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Is Brett Gardner actually allowed to bang his bat on the Yankees’ dugout?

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We’ve seen him do it several times now, but is it against the rules?

MLB: Cleveland Indians at New York Yankees Wendell Cruz-USA TODAY Sports

Brett Gardner has been a big talk of the Yankees lately, but not because of his play, it’s because of his outbursts in the dugout. During a game in early June, Gardner hit a rocket off his bat, but right at the second baseman for an out. Needing to take out some of his frustration, he threw his helmet at the dugout wall. I guess the helmet didn’t take much liking to that because it came back at him and drilled him in the lip. Gardy was all busted open and actually needed six stitches in his lower lip after his tantrum. From then on, he learned not to throw his equipment anymore, he decided to do something different: bang his bat on the ceiling of the dugout so it can’t hurt anyone.

He has done it three or four times now, and it’s pretty amusing to most, but not to the umpires. They took a disliking to it when Gardy smashed his bat on the dugout on Saturday’s game against the Cleveland Indians. He was promptly ejected, but did he break any rules?

According to rule 6.04 (E), it states: “When the occupants of a player’s bench show violent disapproval of an umpire’s decision, the umpire shall first give warning that such disapproval shall cease.” It goes on by saying, “If such action continues, the umpire shall order the offenders from the bench to the club house.”

Now, let’s break that down using the incident on Saturday. It all started when Cameron Maybin was called out on a pitch that he did not believe was a strike. He had a couple of words for the home plate umpire, which is something he doesn’t do very often. Home plate ump, Ben May, then stared into the Yankees’ dugout for quite some time. That caused Aaron Boone to tell him to stop looking at them, leading May to toss him for that.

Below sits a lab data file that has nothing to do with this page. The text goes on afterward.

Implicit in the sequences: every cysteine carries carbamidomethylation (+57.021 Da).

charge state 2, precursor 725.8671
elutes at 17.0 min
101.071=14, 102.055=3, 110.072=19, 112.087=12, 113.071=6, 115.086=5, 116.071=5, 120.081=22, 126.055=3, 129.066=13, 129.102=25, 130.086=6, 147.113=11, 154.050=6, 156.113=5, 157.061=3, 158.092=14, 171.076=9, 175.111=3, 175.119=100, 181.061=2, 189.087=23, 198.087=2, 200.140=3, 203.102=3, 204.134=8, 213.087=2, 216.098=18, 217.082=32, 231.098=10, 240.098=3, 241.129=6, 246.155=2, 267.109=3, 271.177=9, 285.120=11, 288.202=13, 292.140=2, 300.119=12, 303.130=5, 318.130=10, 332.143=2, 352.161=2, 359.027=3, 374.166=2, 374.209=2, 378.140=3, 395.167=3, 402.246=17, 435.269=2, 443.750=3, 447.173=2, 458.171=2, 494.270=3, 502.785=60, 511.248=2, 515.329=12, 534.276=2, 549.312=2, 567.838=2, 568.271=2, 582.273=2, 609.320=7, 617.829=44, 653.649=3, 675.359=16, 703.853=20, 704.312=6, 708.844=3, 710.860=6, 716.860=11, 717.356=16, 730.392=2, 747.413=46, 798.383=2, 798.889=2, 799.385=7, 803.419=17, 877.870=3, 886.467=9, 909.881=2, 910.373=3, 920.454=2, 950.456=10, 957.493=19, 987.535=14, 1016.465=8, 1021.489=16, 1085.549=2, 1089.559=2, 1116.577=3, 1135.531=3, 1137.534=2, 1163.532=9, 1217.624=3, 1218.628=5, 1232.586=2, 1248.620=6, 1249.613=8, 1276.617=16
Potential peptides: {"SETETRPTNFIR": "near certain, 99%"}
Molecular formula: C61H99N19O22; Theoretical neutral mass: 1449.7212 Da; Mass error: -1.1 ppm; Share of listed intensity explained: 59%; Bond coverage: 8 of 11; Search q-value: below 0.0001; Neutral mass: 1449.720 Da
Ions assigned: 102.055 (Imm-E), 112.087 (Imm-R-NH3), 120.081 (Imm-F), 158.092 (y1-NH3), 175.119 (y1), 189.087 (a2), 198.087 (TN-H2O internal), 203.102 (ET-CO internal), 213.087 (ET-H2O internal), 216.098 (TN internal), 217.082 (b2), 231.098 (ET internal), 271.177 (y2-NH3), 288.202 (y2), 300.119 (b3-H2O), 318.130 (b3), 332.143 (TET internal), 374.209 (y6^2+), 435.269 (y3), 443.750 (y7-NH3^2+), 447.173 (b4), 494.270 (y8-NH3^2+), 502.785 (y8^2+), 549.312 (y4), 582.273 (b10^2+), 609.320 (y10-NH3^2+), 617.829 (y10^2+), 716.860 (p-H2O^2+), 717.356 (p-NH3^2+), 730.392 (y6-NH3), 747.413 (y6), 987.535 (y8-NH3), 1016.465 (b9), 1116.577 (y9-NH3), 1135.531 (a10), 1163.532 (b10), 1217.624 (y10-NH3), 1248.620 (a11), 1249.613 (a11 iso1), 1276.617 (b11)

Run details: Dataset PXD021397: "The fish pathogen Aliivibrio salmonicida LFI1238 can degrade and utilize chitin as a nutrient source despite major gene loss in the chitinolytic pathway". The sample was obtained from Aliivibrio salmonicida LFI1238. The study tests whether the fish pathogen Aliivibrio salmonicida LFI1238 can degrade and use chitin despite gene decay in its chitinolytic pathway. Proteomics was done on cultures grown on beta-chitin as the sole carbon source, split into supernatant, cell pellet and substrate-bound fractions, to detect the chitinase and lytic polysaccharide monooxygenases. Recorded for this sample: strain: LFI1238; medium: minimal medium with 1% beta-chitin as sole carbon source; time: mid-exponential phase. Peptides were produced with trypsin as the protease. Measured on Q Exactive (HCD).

While Boone was arguing, Gardner started banging his bat on the ceiling. First base ump, Phil Cuzzi ran over to the railing and threw Gardy out, as well. Referencing the aforementioned rule, Cuzzi would have had to think that was “violent disapproval” of an umpire’s decision in order to kick him out of the ballgame. That’s questionable. If you want to talk about “violent disapproval” by a player, look back to 2013 when David Ortiz smashed the dugout phone in Camden Yards after disagreeing on a strike call. He put his teammates, and himself in danger with that act. Ortiz’s freak-out was clearly not on the same level as Gardner’s, yet they were both ejected for the same reason.

To add onto that, Gardner was not issued a warning to stop the action, therefore, Cuzzi skipped a step in the rule. During the postgame, Brett said, “Nobody has told me I can’t do that, nobody has told me that I can’t make noise.” Aaron Boone also followed up by saying that there has been no communication from the league office that banging your bat isn’t allowed. Gardy also believes they were looking for it that day and wanted to throw him out.

There has been a movement by Major League Baseball to “let the kids play.” Shouldn’t players be allowed to show emotion in the dugout if you want them to play with fire? The league likes bat-flips and pitchers yelling after big strikeouts. It’s pure emotion. If you want to let the kids play, then prove it. Banging a bat is really not that much different from slamming a helmet or flinging a glove around. We’ve seen players punch water coolers in frustration and not get the boot.

The Yankees are trying to make light of this whole situation, though. Like the “thumbs down” in 2017, mimicking Gardner’s bat banging may be a rallying call for the rest of the 2019 season. Aaron Judge did it in support of his teammate Sunday and said that we’ll be seeing a lot more of that.